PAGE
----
David Kirke , a key figure in the Dangerous Sports Club at Oxford University and one of the individuals responsible for pioneering modern-day bungee jumping, passed away at the age of 78. On April 1, 1979, he made history by performing the world’s first bungee jump, an act that involved him wearing a top hat and tails and holding a bottle of champagne as he leaped off the Clifton Suspension Bridge in Bristol, which stands at a height of 245 feet (76 meters).
This daring act was not a solitary endeavor, as three of his close friends joined him in this exhilarating adventure. They all connected to elasticated cords and took the plunge after a hang-gliding trip. After their gravity-defying feat, they were hoisted back up by their friends and found themselves in trouble with the police, who fined each of them £100 for disturbing the peace.
David Kirke drew his inspiration for this incredible bungee jump from the land-diving rituals practiced in Vanuatu, located in the South Pacific. His family remembered him as a “free spirit” who possessed an indomitable spirit, took the lead in endeavors where many feared to tread, and ventured into uncharted territories. His family fondly recalled his “kind and generous nature” and noted that he had made friends in more than 40 countries. He enjoyed a glass of wine and was unwavering in his commitment to the life he led.
Clifton Suspension Bridge jump
The Clifton Suspension Bridge jump in 1979 was a pivotal moment in the history of bungee jumping, but it came at a cost. The stunt led to the banning of bungee jumping from the bridge due to local bylaws. Nevertheless, the Dangerous Sports Club took the concept global by performing jumps from iconic structures such as the Golden Gate Bridge in San Francisco and the Royal Gorge Suspension Bridge in Colorado. By 1982, the club’s members were pushing the boundaries further by jumping from mobile cranes and hot air balloons.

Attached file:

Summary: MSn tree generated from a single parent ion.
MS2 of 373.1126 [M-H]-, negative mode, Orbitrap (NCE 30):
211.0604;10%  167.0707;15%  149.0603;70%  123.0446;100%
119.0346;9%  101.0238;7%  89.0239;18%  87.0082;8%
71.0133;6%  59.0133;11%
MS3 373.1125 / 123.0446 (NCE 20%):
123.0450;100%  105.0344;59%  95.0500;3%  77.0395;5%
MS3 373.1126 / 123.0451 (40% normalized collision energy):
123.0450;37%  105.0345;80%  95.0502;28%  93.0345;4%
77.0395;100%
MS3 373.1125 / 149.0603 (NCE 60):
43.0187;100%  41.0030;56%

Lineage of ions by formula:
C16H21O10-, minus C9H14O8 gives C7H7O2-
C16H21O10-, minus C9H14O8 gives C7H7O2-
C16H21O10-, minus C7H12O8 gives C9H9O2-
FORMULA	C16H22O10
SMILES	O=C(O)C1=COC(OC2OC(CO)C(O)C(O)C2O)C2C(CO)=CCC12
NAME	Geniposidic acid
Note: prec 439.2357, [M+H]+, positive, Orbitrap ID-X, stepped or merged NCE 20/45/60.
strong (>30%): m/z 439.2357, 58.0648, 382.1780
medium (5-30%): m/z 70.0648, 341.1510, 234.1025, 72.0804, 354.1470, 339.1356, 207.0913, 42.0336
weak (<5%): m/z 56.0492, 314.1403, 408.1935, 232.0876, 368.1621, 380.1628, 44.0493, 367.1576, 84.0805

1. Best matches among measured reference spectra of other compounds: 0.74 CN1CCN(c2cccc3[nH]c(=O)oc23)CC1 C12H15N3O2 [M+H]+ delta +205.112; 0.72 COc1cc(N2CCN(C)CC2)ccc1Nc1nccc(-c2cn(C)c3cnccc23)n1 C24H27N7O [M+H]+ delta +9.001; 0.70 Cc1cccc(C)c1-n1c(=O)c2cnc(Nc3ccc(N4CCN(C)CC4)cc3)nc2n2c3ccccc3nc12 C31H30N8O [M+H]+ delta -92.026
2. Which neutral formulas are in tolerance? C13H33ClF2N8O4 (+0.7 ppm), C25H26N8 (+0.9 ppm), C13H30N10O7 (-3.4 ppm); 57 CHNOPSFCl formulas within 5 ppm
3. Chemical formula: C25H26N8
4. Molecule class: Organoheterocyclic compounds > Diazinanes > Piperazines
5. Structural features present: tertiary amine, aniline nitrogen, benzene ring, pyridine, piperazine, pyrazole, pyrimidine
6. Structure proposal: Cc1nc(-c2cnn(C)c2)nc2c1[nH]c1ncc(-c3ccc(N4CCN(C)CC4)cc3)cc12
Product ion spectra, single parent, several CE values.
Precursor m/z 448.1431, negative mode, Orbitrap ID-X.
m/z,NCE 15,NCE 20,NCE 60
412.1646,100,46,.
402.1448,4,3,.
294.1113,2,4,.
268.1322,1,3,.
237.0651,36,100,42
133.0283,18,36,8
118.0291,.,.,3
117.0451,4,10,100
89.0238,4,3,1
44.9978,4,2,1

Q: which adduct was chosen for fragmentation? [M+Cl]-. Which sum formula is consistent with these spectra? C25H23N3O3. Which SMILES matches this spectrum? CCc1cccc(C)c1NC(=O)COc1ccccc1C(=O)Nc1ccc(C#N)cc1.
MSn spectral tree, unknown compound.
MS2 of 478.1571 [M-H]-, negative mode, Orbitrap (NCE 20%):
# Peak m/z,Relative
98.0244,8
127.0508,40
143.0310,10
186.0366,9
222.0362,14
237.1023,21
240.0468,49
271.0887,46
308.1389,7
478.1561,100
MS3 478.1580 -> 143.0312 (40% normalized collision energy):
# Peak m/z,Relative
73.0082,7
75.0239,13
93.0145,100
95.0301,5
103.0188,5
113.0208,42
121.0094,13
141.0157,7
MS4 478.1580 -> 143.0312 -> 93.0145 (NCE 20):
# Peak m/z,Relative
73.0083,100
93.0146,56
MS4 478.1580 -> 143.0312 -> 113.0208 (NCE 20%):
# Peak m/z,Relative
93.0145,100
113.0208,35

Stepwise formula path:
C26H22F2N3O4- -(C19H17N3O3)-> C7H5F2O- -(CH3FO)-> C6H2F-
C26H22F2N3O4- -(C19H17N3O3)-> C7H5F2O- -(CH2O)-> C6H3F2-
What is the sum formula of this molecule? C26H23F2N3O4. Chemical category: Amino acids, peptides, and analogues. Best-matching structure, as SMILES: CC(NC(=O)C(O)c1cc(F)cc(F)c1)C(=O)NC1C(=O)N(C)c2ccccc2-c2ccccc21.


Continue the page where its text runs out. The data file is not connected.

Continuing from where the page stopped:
David Kirke described his jump from Isambard Kingdom Brunel’s 150-year-old structure as an “almost beatific moment.” However, he emphasized that the genuine reward lay in the happiness and joy he had brought to countless individuals he would never meet, a testament to the fun he had shared with them.
In 2000, Kirke revisited the Clifton Suspension Bridge and bungee-jumped from it again, marking the 21st anniversary of the sport. The Dangerous Sports Club, originally consisting of Chris Baker, David Kirke, and Ed Hulton, played a pivotal role in popularizing bungee jumping. Their work served as a source of inspiration for AJ Hackett, who further developed the sport from 1988, ultimately establishing New Zealand as its unofficial home.
David Kirke’s adventurous spirit extended beyond bungee jumping. He made attempts to develop other extreme sports, including microlighting. In 1986, he took to the skies tied to a cluster of helium balloons in the shape of a kangaroo, an act that led to him facing prosecution for flying without a pilot’s license. Additionally, he experienced a life-threatening accident when he was launched from an aircraft launcher off a cliff in Ireland, resulting in three spinal fractures.